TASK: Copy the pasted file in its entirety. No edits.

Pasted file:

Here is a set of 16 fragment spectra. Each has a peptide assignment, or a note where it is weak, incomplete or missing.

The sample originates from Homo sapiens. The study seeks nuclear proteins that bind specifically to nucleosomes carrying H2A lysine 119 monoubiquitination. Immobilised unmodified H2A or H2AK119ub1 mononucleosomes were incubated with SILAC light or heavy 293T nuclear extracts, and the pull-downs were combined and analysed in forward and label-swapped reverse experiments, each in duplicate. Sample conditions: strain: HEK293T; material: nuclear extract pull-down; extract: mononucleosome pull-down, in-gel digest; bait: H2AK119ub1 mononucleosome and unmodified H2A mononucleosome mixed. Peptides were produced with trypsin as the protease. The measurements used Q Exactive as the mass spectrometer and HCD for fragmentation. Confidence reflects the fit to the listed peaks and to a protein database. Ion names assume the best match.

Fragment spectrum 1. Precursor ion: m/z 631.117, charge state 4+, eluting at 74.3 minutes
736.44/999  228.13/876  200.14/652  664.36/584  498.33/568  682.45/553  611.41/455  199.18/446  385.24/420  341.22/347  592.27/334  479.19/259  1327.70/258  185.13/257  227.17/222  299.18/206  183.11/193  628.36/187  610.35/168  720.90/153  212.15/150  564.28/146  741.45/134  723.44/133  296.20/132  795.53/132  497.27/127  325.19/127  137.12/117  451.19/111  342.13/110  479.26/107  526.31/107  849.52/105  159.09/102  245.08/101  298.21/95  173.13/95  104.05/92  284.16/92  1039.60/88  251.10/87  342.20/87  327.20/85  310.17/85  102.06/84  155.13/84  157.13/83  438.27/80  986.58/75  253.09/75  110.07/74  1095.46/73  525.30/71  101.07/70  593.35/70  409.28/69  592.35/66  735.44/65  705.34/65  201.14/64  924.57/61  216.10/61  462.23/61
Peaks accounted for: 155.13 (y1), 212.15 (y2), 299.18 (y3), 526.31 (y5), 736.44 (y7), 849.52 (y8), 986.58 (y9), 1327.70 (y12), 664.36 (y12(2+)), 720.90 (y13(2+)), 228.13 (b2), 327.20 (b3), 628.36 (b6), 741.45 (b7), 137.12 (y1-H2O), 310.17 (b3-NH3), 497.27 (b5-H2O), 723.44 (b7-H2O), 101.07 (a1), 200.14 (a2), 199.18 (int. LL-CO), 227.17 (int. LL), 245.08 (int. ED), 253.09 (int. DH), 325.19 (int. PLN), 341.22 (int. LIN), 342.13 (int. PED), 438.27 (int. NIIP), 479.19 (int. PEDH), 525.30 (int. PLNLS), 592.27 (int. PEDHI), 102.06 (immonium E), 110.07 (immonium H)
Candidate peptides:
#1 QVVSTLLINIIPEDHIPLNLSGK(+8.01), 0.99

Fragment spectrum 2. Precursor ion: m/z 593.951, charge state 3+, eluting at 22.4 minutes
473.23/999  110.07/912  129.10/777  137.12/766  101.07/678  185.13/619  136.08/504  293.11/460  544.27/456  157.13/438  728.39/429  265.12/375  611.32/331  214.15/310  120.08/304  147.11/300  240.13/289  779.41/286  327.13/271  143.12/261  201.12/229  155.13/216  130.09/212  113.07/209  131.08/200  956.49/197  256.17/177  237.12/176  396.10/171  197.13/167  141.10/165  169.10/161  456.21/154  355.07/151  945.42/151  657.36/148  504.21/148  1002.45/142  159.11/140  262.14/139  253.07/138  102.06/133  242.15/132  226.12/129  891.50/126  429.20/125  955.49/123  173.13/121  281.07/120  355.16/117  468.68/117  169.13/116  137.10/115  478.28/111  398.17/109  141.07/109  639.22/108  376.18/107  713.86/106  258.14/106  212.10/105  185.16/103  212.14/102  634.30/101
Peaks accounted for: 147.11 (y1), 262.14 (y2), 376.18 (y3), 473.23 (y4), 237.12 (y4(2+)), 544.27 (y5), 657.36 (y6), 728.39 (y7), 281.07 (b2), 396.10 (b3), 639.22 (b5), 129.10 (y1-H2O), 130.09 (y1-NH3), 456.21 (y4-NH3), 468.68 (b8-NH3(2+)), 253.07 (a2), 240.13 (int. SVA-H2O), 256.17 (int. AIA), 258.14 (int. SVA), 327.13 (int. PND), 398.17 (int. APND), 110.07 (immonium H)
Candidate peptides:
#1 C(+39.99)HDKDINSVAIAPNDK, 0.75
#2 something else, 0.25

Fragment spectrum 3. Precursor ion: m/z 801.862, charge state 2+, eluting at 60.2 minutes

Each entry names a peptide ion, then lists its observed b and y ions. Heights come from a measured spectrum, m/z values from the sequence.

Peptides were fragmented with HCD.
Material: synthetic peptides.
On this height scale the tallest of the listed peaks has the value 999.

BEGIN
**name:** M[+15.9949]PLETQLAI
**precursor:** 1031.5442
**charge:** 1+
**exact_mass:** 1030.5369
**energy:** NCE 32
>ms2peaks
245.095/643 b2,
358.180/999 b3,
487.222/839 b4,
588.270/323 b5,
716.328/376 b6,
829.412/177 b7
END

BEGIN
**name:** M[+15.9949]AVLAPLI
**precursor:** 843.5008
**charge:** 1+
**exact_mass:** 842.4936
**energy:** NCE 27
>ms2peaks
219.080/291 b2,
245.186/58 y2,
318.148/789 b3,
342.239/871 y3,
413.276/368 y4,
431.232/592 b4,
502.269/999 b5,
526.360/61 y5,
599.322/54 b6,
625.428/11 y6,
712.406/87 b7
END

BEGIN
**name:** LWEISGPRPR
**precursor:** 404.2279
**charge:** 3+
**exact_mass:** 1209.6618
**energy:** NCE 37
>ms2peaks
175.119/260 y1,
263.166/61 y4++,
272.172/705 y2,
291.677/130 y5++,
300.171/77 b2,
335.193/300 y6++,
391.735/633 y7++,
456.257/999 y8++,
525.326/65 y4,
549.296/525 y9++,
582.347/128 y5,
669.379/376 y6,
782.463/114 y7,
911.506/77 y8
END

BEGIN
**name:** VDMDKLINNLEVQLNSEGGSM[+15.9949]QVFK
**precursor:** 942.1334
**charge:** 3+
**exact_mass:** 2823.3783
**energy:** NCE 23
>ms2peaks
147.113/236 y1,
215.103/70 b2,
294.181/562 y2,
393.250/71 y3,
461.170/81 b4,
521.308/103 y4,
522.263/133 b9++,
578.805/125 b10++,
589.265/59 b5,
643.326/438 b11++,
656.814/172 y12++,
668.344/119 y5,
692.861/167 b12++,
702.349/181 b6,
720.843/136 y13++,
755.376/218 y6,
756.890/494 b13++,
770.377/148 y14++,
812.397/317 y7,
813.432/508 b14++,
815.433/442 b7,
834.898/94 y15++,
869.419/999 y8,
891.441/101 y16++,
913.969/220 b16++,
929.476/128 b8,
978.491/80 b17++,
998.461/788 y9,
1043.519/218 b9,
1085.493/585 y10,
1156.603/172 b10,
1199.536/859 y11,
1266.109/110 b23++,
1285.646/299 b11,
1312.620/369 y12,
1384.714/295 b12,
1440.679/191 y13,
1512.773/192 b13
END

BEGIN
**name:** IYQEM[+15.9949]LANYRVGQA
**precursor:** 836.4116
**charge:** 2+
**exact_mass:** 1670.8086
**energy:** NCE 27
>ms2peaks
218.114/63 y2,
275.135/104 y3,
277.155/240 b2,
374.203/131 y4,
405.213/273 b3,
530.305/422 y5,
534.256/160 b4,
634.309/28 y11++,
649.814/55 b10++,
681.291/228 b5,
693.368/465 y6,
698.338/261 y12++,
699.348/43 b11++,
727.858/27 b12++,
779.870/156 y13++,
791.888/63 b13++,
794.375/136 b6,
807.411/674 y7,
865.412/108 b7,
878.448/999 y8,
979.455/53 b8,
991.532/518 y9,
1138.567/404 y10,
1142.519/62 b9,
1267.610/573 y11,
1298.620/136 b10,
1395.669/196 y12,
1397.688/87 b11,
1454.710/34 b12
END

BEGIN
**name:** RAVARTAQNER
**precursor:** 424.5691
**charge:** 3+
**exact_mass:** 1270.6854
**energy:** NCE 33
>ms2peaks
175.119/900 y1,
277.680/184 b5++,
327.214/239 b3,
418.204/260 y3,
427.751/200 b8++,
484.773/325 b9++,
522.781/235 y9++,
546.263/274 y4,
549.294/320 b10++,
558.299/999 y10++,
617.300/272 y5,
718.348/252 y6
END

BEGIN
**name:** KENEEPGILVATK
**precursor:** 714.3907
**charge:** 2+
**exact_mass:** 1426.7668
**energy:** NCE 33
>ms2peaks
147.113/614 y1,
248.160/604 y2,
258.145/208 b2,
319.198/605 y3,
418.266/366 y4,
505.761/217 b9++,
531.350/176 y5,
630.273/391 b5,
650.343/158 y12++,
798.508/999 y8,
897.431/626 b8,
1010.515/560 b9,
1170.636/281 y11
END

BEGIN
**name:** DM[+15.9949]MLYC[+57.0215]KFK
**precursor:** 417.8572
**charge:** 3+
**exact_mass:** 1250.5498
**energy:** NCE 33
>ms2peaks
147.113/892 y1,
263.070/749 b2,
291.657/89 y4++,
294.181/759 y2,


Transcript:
Here is a set of 16 fragment spectra. Each has a peptide assignment, or a note where it is weak, incomplete or missing.

The sample originates from Homo sapiens. The study seeks nuclear proteins that bind specifically to nucleosomes carrying H2A lysine 119 monoubiquitination. Immobilised unmodified H2A or H2AK119ub1 mononucleosomes were incubated with SILAC light or heavy 293T nuclear extracts, and the pull-downs were combined and analysed in forward and label-swapped reverse experiments, each in duplicate. Sample conditions: strain: HEK293T; material: nuclear extract pull-down; extract: mononucleosome pull-down, in-gel digest; bait: H2AK119ub1 mononucleosome and unmodified H2A mononucleosome mixed. Peptides were produced with trypsin as the protease. The measurements used Q Exactive as the mass spectrometer and HCD for fragmentation. Confidence reflects the fit to the listed peaks and to a protein database. Ion names assume the best match.

Fragment spectrum 1. Precursor ion: m/z 631.117, charge state 4+, eluting at 74.3 minutes
736.44/999  228.13/876  200.14/652  664.36/584  498.33/568  682.45/553  611.41/455  199.18/446  385.24/420  341.22/347  592.27/334  479.19/259  1327.70/258  185.13/257  227.17/222  299.18/206  183.11/193  628.36/187  610.35/168  720.90/153  212.15/150  564.28/146  741.45/134  723.44/133  296.20/132  795.53/132  497.27/127  325.19/127  137.12/117  451.19/111  342.13/110  479.26/107  526.31/107  849.52/105  159.09/102  245.08/101  298.21/95  173.13/95  104.05/92  284.16/92  1039.60/88  251.10/87  342.20/87  327.20/85  310.17/85  102.06/84  155.13/84  157.13/83  438.27/80  986.58/75  253.09/75  110.07/74  1095.46/73  525.30/71  101.07/70  593.35/70  409.28/69  592.35/66  735.44/65  705.34/65  201.14/64  924.57/61  216.10/61  462.23/61
Peaks accounted for: 155.13 (y1), 212.15 (y2), 299.18 (y3), 526.31 (y5), 736.44 (y7), 849.52 (y8), 986.58 (y9), 1327.70 (y12), 664.36 (y12(2+)), 720.90 (y13(2+)), 228.13 (b2), 327.20 (b3), 628.36 (b6), 741.45 (b7), 137.12 (y1-H2O), 310.17 (b3-NH3), 497.27 (b5-H2O), 723.44 (b7-H2O), 101.07 (a1), 200.14 (a2), 199.18 (int. LL-CO), 227.17 (int. LL), 245.08 (int. ED), 253.09 (int. DH), 325.19 (int. PLN), 341.22 (int. LIN), 342.13 (int. PED), 438.27 (int. NIIP), 479.19 (int. PEDH), 525.30 (int. PLNLS), 592.27 (int. PEDHI), 102.06 (immonium E), 110.07 (immonium H)
Candidate peptides:
#1 QVVSTLLINIIPEDHIPLNLSGK(+8.01), 0.99

Fragment spectrum 2. Precursor ion: m/z 593.951, charge state 3+, eluting at 22.4 minutes
473.23/999  110.07/912  129.10/777  137.12/766  101.07/678  185.13/619  136.08/504  293.11/460  544.27/456  157.13/438  728.39/429  265.12/375  611.32/331  214.15/310  120.08/304  147.11/300  240.13/289  779.41/286  327.13/271  143.12/261  201.12/229  155.13/216  130.09/212  113.07/209  131.08/200  956.49/197  256.17/177  237.12/176  396.10/171  197.13/167  141.10/165  169.10/161  456.21/154  355.07/151  945.42/151  657.36/148  504.21/148  1002.45/142  159.11/140  262.14/139  253.07/138  102.06/133  242.15/132  226.12/129  891.50/126  429.20/125  955.49/123  173.13/121  281.07/120  355.16/117  468.68/117  169.13/116  137.10/115  478.28/111  398.17/109  141.07/109  639.22/108  376.18/107  713.86/106  258.14/106  212.10/105  185.16/103  212.14/102  634.30/101
Peaks accounted for: 147.11 (y1), 262.14 (y2), 376.18 (y3), 473.23 (y4), 237.12 (y4(2+)), 544.27 (y5), 657.36 (y6), 728.39 (y7), 281.07 (b2), 396.10 (b3), 639.22 (b5), 129.10 (y1-H2O), 130.09 (y1-NH3), 456.21 (y4-NH3), 468.68 (b8-NH3(2+)), 253.07 (a2), 240.13 (int. SVA-H2O), 256.17 (int. AIA), 258.14 (int. SVA), 327.13 (int. PND), 398.17 (int. APND), 110.07 (immonium H)
Candidate peptides:
#1 C(+39.99)HDKDINSVAIAPNDK, 0.75
#2 something else, 0.25

Fragment spectrum 3. Precursor ion: m/z 801.862, charge state 2+, eluting at 60.2 minutes

Each entry names a peptide ion, then lists its observed b and y ions. Heights come from a measured spectrum, m/z values from the sequence.

Peptides were fragmented with HCD.
Material: synthetic peptides.
On this height scale the tallest of the listed peaks has the value 999.

BEGIN
**name:** M[+15.9949]PLETQLAI
**precursor:** 1031.5442
**charge:** 1+
**exact_mass:** 1030.5369
**energy:** NCE 32
>ms2peaks
245.095/643 b2,
358.180/999 b3,
487.222/839 b4,
588.270/323 b5,
716.328/376 b6,
829.412/177 b7
END

BEGIN
**name:** M[+15.9949]AVLAPLI
**precursor:** 843.5008
**charge:** 1+
**exact_mass:** 842.4936
**energy:** NCE 27
>ms2peaks
219.080/291 b2,
245.186/58 y2,
318.148/789 b3,
342.239/871 y3,
413.276/368 y4,
431.232/592 b4,
502.269/999 b5,
526.360/61 y5,
599.322/54 b6,
625.428/11 y6,
712.406/87 b7
END

BEGIN
**name:** LWEISGPRPR
**precursor:** 404.2279
**charge:** 3+
**exact_mass:** 1209.6618
**energy:** NCE 37
>ms2peaks
175.119/260 y1,
263.166/61 y4++,
272.172/705 y2,
291.677/130 y5++,
300.171/77 b2,
335.193/300 y6++,
391.735/633 y7++,
456.257/999 y8++,
525.326/65 y4,
549.296/525 y9++,
582.347/128 y5,
669.379/376 y6,
782.463/114 y7,
911.506/77 y8
END

BEGIN
**name:** VDMDKLINNLEVQLNSEGGSM[+15.9949]QVFK
**precursor:** 942.1334
**charge:** 3+
**exact_mass:** 2823.3783
**energy:** NCE 23
>ms2peaks
147.113/236 y1,
215.103/70 b2,
294.181/562 y2,
393.250/71 y3,
461.170/81 b4,
521.308/103 y4,
522.263/133 b9++,
578.805/125 b10++,
589.265/59 b5,
643.326/438 b11++,
656.814/172 y12++,
668.344/119 y5,
692.861/167 b12++,
702.349/181 b6,
720.843/136 y13++,
755.376/218 y6,
756.890/494 b13++,
770.377/148 y14++,
812.397/317 y7,
813.432/508 b14++,
815.433/442 b7,
834.898/94 y15++,
869.419/999 y8,
891.441/101 y16++,
913.969/220 b16++,
929.476/128 b8,
978.491/80 b17++,
998.461/788 y9,
1043.519/218 b9,
1085.493/585 y10,
1156.603/172 b10,
1199.536/859 y11,
1266.109/110 b23++,
1285.646/299 b11,
1312.620/369 y12,
1384.714/295 b12,
1440.679/191 y13,
1512.773/192 b13
END

BEGIN
**name:** IYQEM[+15.9949]LANYRVGQA
**precursor:** 836.4116
**charge:** 2+
**exact_mass:** 1670.8086
**energy:** NCE 27
>ms2peaks
218.114/63 y2,
275.135/104 y3,
277.155/240 b2,
374.203/131 y4,
405.213/273 b3,
530.305/422 y5,
534.256/160 b4,
634.309/28 y11++,
649.814/55 b10++,
681.291/228 b5,
693.368/465 y6,
698.338/261 y12++,
699.348/43 b11++,
727.858/27 b12++,
779.870/156 y13++,
791.888/63 b13++,
794.375/136 b6,
807.411/674 y7,
865.412/108 b7,
878.448/999 y8,
979.455/53 b8,
991.532/518 y9,
1138.567/404 y10,
1142.519/62 b9,
1267.610/573 y11,
1298.620/136 b10,
1395.669/196 y12,
1397.688/87 b11,
1454.710/34 b12
END

BEGIN
**name:** RAVARTAQNER
**precursor:** 424.5691
**charge:** 3+
**exact_mass:** 1270.6854
**energy:** NCE 33
>ms2peaks
175.119/900 y1,
277.680/184 b5++,
327.214/239 b3,
418.204/260 y3,
427.751/200 b8++,
484.773/325 b9++,
522.781/235 y9++,
546.263/274 y4,
549.294/320 b10++,
558.299/999 y10++,
617.300/272 y5,
718.348/252 y6
END

BEGIN
**name:** KENEEPGILVATK
**precursor:** 714.3907
**charge:** 2+
**exact_mass:** 1426.7668
**energy:** NCE 33
>ms2peaks
147.113/614 y1,
248.160/604 y2,
258.145/208 b2,
319.198/605 y3,
418.266/366 y4,
505.761/217 b9++,
531.350/176 y5,
630.273/391 b5,
650.343/158 y12++,
798.508/999 y8,
897.431/626 b8,
1010.515/560 b9,
1170.636/281 y11
END

BEGIN
**name:** DM[+15.9949]MLYC[+57.0215]KFK
**precursor:** 417.8572
**charge:** 3+
**exact_mass:** 1250.5498
**energy:** NCE 33
>ms2peaks
147.113/892 y1,
263.070/749 b2,
291.657/89 y4++,
294.181/759 y2,